You know that scene in Hunt for Red October, where the US submarine is right behind a rogue Russian sub, and the unpredictable Russian captain, Ramius, gives an order that throws the US team into chaos?
“Conn, sonar! Crazy Ivan!”
“All stop! Quick quiet!”
“What’s goin’ on?”
“Russian captains sometimes turn suddenly to see if anyone’s behind them. We call it “Crazy Ivan.” The only thing you can do is go dead. Shut everything down and make like a hole in the water.”
Sometimes God feels like an unpredictable Russian sub captain. Sometimes His Crazy Ivans are so drastic, all you can do is go dead, shut everything down, and make like a hole in the water. Two months ago, we were hit with that kind of curveball.
But I’m getting ahead of myself.
At the beginning of this year, we flew to Africa, after nine long years away. We traveled to Kenya, Botswana, and Zambia, and while there, spent time with an aviation ministry we believed might be a good fit for our heart and skills.
For me, returning to Africa after all this time was like seeing a sweetheart after a long separation, with all the requisite anxieties. Will it be what I remembered? What if it’s changed, or I have, and the love is gone? What if I just imagined this twenty-year passion I’ve had for this country, and as soon as I return, the illusion evaporates?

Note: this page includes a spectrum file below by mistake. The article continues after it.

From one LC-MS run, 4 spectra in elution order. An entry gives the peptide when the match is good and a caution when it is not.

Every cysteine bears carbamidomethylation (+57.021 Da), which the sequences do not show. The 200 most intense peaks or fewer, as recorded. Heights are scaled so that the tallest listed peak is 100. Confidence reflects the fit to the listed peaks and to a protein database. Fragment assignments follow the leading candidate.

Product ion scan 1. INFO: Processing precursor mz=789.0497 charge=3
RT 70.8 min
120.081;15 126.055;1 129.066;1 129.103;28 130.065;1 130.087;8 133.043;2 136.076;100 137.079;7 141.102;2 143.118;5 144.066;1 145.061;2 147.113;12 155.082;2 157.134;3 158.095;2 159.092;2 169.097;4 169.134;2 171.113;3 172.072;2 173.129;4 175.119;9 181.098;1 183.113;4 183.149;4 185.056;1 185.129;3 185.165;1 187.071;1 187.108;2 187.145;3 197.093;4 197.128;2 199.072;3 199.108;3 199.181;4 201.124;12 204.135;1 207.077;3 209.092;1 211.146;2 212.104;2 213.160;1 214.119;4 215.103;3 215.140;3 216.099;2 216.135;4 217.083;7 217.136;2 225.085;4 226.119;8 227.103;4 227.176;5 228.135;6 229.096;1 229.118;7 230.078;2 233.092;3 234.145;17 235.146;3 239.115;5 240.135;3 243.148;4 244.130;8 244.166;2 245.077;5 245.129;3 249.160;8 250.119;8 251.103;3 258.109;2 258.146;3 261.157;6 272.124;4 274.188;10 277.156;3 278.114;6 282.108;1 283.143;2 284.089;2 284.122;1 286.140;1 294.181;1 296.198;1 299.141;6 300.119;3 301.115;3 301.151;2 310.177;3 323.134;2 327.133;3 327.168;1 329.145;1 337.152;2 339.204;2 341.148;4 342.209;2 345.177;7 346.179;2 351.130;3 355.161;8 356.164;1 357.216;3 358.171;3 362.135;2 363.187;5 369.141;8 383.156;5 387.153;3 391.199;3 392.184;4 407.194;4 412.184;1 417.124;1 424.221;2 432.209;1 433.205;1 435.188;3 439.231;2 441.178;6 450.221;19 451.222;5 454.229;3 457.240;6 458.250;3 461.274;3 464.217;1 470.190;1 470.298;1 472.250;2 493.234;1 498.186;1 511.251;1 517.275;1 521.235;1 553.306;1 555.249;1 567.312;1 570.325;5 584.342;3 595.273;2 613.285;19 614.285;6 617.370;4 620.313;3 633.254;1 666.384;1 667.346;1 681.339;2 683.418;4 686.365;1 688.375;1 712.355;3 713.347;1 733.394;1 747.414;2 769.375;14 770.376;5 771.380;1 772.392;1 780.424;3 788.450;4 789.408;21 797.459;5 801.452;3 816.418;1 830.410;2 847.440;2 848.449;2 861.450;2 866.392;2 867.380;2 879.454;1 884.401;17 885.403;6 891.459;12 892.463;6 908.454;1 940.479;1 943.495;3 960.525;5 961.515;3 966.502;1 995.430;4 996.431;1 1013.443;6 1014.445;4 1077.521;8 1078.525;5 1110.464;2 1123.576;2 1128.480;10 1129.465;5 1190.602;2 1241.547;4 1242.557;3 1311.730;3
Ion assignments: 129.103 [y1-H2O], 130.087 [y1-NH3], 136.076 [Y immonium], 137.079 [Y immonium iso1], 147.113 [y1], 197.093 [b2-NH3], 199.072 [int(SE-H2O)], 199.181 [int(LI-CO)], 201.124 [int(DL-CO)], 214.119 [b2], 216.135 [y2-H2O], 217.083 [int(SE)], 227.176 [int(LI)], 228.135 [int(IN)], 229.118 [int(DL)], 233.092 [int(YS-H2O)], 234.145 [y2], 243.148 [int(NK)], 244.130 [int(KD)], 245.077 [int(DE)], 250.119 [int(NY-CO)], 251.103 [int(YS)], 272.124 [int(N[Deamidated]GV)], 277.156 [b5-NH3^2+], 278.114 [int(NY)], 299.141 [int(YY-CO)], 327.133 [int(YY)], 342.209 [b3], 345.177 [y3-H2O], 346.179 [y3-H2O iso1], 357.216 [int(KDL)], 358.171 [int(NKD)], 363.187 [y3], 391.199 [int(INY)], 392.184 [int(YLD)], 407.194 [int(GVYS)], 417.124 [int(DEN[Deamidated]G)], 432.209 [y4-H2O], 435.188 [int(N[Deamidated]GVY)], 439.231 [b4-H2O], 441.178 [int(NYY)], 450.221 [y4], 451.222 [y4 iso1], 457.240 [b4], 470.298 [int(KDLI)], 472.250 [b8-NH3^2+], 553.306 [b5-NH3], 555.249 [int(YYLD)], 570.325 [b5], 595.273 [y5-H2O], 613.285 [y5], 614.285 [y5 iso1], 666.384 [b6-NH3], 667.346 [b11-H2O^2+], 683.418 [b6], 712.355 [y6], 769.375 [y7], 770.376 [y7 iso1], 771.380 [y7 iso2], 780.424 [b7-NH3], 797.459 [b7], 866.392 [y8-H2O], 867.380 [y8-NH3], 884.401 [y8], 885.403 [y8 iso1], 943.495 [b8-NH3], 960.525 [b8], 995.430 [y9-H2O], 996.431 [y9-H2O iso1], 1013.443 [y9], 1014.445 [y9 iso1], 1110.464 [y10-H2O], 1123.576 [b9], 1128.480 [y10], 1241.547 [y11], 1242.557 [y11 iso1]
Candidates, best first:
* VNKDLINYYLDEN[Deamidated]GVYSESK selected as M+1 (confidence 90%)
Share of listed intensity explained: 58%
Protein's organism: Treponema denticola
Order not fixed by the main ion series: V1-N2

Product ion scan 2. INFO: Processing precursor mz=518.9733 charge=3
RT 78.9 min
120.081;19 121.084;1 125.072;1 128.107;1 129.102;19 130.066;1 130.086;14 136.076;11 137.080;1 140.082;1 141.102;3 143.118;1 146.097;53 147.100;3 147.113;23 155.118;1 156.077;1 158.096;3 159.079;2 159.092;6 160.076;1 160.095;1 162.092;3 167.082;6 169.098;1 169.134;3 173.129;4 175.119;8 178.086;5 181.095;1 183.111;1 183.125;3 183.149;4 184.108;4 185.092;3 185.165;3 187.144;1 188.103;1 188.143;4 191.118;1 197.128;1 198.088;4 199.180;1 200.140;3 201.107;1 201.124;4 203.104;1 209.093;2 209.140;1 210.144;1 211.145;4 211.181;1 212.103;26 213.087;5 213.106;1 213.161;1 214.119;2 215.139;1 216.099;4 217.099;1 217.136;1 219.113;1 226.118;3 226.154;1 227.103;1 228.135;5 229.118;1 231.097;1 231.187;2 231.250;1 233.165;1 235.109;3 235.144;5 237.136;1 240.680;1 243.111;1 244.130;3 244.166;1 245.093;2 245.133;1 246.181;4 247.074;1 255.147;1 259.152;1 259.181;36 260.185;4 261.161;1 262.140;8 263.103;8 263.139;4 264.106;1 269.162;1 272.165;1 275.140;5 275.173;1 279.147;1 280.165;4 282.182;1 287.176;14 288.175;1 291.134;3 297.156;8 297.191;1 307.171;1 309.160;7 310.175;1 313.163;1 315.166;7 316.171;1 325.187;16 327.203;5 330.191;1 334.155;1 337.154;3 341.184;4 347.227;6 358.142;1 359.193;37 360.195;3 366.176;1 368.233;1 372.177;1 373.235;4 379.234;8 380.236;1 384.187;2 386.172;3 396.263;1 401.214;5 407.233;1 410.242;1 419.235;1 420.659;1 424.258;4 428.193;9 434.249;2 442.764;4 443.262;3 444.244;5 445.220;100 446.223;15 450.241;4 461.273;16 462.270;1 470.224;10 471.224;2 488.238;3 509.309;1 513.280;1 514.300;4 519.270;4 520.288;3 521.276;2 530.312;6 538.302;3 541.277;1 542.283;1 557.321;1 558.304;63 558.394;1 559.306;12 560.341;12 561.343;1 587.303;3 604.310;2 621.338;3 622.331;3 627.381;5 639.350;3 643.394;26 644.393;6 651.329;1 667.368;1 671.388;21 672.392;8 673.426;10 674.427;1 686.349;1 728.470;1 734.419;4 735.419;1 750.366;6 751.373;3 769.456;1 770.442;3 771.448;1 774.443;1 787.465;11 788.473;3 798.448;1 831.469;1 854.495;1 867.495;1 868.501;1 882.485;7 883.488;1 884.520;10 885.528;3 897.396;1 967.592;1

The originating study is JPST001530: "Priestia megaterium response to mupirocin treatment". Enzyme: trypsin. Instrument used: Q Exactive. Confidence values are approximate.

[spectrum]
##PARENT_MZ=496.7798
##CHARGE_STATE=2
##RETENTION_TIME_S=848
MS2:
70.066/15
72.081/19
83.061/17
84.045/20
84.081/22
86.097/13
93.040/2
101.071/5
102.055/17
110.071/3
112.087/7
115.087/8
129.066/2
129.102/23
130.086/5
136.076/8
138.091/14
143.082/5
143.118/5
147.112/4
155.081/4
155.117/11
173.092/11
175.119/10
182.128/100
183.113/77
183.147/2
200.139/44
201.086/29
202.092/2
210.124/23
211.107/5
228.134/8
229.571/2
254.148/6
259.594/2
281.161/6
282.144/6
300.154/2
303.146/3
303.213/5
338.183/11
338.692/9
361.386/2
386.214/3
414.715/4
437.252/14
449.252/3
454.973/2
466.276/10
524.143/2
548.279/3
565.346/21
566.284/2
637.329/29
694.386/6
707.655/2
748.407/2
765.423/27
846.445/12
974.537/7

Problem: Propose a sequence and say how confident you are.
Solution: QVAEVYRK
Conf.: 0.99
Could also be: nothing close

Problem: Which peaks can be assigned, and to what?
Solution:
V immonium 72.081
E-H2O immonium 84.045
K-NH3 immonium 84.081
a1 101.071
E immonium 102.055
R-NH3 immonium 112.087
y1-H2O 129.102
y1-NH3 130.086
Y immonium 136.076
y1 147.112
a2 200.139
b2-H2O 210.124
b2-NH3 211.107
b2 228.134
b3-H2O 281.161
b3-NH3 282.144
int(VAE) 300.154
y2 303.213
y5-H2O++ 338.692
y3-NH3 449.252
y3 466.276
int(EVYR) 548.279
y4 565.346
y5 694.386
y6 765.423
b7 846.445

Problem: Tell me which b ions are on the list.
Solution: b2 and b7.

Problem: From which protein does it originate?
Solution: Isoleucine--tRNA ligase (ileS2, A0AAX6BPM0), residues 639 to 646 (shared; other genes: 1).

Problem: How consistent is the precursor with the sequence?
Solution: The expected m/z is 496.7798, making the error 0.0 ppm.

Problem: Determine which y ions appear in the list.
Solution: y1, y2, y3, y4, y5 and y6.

For Dennis, who did not feel the same level of adoration for Africa during our last trip, he wondered, Will it be what I remembered? What if I hate it, and my wife still loves it?
My anxiety dissolved as soon as I stepped onto the warm tarmac at Jomo Kenyatta airport and walked down that narrow airport hallway with its flickering yellow lights. Tribal drummers played in the baggage area, and as the smells of diesel fumes, sweat and spices swirled around me, I had only one thought: I am home. I am finally HOME.
I once heard a story about a little boy who always went into the woods to say his prayers. One day, his mother asked him, “Why do you go outside to look for God, when God is the same everywhere?” The boy replied, “I know God is the same everywhere, but I am not. So, I go where I can feel God and listen to God best.” Africa has always been that for me. The place I can feel God.
Best of all, this time, Dennis felt the same. With every sunrise, with every Land Rover ride down rutted, red dirt roads, with every shy handshake from a dust-covered child, we knew. This is home. WE are home.
We returned to the States convinced that a long-term commitment with the aviation ministry in Africa was in our near future.
And then it wasn’t. Our application fell through, and we were left heartbroken, numb, and wondering how we had missed God’s voice in the process.
At the same time, we transitioned to a new church, and Dennis was deployed for a month to support a Navy Seal team in California as part of his Navy Reserve duties. While he was away, I noticed strange issues with my memory, mood, and motor skills, and was diagnosed with brain damage most likely caused by childhood trauma. Shortly thereafter, I was hit with severe diverticulitis and spent three weeks unable to eat. Then came another three weeks where I couldn’t walk due to a re-injury of my spine.
Those were not our best months:) In the midst it all, we cried out to God for answers – or at least, Dennis did. My conversations with God were a bit stormier and more Irish, and I did most of the talking.
One day, when I finally calmed down, I sensed God speak to my heart and ask me: “If you had to choose between going to Africa, and helping save one marriage here, would you stay?” My answer was immediate. “Of course I’d stay.”